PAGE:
#11
My understanding is that bike and auto manufactures have been confronted by the press about the speedo inaccuracies before. Their attitudes seem to be that this is the way they do it and they intend to keep doing it this way. Why? Because this is the way they do it and they intend to keep doing it this way. Yes, but why? Because this is the way they do it and they intend to keep doing it this way. Etc...
 
#13
I heard the reason the speedo is always 7-10% high is that the manufacturer has to qualify the stock bike on a dyno to get smog readings. They take a bone stock motorcycle and run it under load at 55 mph while sniffing the exhaust for emissions. Once passed, they can't change the configuration at all without re-qualifying. By running the bike at 55 mph indicated using a speedo that is too high, they are actually running at 50 mph. The engine runs slower and puts out less emissions making it easier to pass the test. Sounds like a valid reason but I haven't confirmed it.
 
#14
So Blas32, If I go up 2 teeth on the rear then I can look forward to a 14% innaccuracy? That seems like alot. But I'm glad I heard that before I went up 2 teeth.
I guess I need to invest in a yellow box next.
 
#17
... My question is how accurate is the speedometer on the Hayabusa?  For the first 500 miles, I kept the rpm below 5000rpm.  At 5000rpm in sixth gear the speedometer reads 95mph.  Between 500 and 1000 miles you are limited to 8000rpm.  At 8000rpm in sixth gear the speedometer reads 155.  Is this correct, seems a little on the high side?  Compared to my R1, I don't feel like I'm going that fast. ...
FWIW, other brand speedos show this kind of error as well (my BMW K-RS' was consistently +6%). I use a TrailTech cycle computer -- good to 199mph -- for extra trip meters, avg/max speed, etc. and once you configure it for your tire's circumference it's spot on, +/- a little for tire wear. I also use a GPS for longer hauls, but what the heck...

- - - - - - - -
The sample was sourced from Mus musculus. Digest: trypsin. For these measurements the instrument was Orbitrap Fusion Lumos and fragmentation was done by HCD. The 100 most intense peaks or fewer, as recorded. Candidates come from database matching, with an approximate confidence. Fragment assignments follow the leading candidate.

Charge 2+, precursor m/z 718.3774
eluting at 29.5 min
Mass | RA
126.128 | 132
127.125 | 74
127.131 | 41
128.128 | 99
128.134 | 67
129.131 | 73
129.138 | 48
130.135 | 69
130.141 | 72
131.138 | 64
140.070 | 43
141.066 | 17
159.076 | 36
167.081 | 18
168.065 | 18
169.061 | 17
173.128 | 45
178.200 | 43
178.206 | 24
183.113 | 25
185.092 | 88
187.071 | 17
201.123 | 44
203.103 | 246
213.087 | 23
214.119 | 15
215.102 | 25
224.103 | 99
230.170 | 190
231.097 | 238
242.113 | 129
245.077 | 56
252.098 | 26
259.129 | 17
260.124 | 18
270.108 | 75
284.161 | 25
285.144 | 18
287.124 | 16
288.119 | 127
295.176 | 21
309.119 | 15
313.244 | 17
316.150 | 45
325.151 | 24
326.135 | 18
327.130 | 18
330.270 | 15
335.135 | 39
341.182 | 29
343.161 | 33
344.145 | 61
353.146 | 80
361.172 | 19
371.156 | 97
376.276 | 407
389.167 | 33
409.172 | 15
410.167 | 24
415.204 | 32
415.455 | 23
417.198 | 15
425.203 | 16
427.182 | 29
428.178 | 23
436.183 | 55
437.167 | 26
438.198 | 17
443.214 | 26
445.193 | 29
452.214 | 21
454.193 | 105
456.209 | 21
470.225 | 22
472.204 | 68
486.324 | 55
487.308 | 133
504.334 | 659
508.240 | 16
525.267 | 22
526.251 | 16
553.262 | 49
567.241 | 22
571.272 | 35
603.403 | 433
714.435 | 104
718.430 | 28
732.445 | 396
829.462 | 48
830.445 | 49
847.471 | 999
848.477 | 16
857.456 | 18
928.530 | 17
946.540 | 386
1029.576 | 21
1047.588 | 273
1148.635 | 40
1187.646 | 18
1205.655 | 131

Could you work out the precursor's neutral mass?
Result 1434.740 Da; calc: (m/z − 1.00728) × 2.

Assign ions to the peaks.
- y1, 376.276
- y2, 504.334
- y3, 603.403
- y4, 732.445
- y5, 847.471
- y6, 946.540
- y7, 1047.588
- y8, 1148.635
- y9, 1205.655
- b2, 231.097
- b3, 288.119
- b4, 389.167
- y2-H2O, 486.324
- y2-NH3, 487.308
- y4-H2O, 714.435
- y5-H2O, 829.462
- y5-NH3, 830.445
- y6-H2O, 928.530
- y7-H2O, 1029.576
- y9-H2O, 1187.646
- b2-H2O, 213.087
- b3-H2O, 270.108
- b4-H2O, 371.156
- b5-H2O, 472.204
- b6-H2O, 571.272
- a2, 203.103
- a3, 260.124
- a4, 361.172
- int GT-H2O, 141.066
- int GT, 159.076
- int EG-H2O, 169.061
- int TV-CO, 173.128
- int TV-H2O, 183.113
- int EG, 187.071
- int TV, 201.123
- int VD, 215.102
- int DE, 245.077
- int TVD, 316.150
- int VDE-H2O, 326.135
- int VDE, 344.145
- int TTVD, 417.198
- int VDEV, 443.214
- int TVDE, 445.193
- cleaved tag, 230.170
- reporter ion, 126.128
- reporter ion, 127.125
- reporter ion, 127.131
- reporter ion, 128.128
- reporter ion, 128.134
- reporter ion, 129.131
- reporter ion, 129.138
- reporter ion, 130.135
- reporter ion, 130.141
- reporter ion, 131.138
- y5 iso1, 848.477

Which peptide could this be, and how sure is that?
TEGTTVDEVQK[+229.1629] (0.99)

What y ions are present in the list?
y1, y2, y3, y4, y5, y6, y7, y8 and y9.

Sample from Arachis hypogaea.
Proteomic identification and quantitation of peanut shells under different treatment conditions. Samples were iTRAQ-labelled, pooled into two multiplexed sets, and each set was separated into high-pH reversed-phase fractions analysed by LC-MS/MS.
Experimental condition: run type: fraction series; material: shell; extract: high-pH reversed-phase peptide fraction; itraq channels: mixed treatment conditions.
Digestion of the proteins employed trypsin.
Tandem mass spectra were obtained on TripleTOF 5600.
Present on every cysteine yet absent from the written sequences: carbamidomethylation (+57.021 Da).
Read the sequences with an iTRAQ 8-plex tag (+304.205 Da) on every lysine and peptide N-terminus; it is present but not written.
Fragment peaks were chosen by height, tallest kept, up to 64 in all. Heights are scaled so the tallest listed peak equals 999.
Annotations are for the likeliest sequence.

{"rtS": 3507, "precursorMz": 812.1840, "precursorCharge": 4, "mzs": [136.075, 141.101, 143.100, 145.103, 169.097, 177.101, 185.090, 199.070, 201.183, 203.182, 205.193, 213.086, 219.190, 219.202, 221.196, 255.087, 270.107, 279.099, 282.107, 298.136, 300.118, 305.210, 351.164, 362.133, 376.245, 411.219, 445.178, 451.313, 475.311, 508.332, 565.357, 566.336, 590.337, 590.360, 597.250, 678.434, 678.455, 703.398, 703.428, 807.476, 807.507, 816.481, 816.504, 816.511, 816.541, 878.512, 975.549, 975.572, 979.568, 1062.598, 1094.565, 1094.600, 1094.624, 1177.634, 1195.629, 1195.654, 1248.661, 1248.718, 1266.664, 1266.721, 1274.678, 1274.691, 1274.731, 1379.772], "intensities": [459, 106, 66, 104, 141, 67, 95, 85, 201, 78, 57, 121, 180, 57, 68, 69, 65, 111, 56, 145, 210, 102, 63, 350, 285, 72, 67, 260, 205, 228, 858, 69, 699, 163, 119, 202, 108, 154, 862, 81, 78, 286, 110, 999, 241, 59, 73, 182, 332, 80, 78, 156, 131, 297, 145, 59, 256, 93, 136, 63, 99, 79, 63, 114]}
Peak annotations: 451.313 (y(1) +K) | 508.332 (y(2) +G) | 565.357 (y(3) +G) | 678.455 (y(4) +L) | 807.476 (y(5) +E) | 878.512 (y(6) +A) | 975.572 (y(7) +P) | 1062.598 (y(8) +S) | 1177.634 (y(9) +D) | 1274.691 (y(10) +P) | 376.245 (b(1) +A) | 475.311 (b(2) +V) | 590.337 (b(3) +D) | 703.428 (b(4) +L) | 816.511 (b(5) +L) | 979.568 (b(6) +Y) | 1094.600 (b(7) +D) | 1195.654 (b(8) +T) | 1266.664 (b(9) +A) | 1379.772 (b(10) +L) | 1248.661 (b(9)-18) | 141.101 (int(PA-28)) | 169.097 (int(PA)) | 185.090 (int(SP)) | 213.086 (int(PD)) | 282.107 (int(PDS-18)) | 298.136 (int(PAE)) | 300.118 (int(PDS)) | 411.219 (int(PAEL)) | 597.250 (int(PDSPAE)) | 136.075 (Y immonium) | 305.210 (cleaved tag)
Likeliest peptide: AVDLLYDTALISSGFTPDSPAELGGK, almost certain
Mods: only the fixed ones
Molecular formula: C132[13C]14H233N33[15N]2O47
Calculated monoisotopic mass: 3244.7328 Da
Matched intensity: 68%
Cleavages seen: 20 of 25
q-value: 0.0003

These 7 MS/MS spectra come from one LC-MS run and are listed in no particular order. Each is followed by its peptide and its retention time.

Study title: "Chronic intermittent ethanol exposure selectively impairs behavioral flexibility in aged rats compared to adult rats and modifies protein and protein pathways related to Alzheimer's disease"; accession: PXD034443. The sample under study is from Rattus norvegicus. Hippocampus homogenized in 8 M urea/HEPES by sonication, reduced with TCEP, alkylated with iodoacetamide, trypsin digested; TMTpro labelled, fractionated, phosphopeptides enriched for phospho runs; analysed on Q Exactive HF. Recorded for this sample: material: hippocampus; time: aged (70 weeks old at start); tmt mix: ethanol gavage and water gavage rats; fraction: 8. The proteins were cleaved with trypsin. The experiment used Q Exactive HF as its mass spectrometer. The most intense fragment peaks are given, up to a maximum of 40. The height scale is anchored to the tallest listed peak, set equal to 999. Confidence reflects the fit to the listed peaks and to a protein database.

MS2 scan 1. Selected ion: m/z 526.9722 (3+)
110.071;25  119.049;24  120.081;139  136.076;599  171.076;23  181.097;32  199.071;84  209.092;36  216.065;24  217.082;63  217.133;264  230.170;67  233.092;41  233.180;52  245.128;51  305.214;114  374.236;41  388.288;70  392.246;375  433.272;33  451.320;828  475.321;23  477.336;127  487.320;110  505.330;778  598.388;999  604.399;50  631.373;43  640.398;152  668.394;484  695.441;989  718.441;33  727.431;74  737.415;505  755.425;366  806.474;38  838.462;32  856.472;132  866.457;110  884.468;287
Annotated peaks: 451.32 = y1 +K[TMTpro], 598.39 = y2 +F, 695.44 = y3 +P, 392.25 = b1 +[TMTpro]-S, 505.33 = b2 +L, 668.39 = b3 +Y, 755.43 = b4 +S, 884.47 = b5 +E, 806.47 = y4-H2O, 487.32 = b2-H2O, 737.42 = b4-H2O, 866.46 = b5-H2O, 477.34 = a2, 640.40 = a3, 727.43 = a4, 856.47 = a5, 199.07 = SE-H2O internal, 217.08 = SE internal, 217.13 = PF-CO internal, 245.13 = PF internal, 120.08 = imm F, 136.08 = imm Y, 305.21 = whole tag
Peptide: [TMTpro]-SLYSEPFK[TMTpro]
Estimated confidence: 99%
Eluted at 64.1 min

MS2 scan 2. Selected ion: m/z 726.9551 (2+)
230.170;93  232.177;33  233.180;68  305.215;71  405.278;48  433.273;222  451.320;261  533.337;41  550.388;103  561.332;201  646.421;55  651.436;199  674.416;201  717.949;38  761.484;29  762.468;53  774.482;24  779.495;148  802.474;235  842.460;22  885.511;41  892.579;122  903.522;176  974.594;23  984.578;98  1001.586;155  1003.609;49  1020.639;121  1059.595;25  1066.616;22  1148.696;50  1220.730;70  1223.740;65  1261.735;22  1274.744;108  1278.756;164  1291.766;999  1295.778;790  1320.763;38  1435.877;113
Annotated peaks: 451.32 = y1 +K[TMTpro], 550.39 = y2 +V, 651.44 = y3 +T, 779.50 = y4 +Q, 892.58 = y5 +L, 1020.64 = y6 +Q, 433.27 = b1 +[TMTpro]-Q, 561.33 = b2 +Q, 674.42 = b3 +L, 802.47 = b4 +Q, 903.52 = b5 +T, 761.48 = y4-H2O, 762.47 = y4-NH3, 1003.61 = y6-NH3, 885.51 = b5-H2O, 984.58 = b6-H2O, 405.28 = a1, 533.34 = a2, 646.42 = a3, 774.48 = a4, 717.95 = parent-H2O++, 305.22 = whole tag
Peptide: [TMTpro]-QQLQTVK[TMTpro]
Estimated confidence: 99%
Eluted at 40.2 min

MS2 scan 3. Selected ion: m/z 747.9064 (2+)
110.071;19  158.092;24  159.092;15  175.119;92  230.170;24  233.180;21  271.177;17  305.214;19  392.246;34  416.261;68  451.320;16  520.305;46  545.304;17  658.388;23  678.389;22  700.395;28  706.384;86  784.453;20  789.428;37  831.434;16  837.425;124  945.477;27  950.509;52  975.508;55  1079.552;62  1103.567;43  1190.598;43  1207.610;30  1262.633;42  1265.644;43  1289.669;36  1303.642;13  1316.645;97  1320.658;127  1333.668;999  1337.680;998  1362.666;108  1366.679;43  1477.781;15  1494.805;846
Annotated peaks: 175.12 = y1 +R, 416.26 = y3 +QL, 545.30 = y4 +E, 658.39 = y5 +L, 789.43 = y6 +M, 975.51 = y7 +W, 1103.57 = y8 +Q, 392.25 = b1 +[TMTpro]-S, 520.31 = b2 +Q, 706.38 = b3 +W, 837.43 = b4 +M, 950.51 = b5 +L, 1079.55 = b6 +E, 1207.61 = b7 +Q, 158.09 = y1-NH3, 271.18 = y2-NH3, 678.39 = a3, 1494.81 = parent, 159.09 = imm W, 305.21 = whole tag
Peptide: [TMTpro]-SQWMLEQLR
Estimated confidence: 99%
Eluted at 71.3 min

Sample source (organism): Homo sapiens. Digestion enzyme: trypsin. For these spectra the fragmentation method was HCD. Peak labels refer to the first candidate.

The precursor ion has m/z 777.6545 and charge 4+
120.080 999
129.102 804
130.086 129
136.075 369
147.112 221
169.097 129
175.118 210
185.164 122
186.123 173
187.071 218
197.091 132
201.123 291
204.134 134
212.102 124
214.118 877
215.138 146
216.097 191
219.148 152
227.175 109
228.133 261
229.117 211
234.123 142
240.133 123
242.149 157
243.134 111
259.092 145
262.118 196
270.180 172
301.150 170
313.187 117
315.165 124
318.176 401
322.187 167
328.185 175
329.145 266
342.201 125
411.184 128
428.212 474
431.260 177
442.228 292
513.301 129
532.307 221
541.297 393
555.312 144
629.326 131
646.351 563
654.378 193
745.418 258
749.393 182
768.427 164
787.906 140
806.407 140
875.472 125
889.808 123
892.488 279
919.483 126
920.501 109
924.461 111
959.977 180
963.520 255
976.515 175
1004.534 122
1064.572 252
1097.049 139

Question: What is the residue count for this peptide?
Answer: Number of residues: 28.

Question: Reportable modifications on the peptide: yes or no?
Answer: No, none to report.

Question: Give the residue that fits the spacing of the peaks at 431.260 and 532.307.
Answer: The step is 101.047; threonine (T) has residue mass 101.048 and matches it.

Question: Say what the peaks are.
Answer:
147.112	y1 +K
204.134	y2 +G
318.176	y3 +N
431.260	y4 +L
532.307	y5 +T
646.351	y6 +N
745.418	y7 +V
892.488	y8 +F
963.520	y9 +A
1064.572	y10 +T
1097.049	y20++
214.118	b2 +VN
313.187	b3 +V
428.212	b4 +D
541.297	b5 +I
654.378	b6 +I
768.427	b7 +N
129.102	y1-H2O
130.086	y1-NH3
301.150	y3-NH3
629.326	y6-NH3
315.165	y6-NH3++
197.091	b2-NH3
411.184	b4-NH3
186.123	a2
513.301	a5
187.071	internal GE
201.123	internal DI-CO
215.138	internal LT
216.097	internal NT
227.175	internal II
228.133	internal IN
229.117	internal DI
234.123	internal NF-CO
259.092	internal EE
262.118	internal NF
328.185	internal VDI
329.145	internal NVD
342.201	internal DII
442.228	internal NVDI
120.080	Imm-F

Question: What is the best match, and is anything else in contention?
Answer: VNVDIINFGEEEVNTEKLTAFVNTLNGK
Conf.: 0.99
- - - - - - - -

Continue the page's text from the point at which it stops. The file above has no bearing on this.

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Also: Your R1 probably has a similar error. I would imagine the "feel that fast" thing is because the R1's front end generates a good deal more buffetting than the Hayabusa, making for much "dirtier" air at speed on the R1. So, since they're *both* probably lying to you, the 'Busa is probably *faster*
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#19
got a speedohealer v4 on mine with 1 down in the front and there online calculator says it`s -10.8% off..i haven`t checked it against a gps or another car but it now seems a litte slow to me?? i did pass one of those radar/speed box on wheels the police put out around here and it said 34mph and i looked down and was just a hair under 35mph so it might be close?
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#20
Using the local laws stationary digital speed reminder device I've found my speedometer to be off by as much as 12 - 15 mph at 80 mph or so.

It is closer at lower speeds.